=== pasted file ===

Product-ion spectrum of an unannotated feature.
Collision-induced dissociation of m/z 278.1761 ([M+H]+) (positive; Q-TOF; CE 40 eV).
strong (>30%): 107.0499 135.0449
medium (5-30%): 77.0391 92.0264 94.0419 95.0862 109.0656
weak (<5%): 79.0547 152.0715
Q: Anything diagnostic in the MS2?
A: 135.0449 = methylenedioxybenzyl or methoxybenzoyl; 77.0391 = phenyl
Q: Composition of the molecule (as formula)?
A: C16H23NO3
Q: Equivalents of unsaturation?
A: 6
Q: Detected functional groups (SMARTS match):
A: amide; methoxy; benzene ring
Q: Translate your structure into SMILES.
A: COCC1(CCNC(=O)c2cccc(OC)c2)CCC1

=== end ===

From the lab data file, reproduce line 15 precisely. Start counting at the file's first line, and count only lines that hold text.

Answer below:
A: COCC1(CCNC(=O)c2cccc(OC)c2)CCC1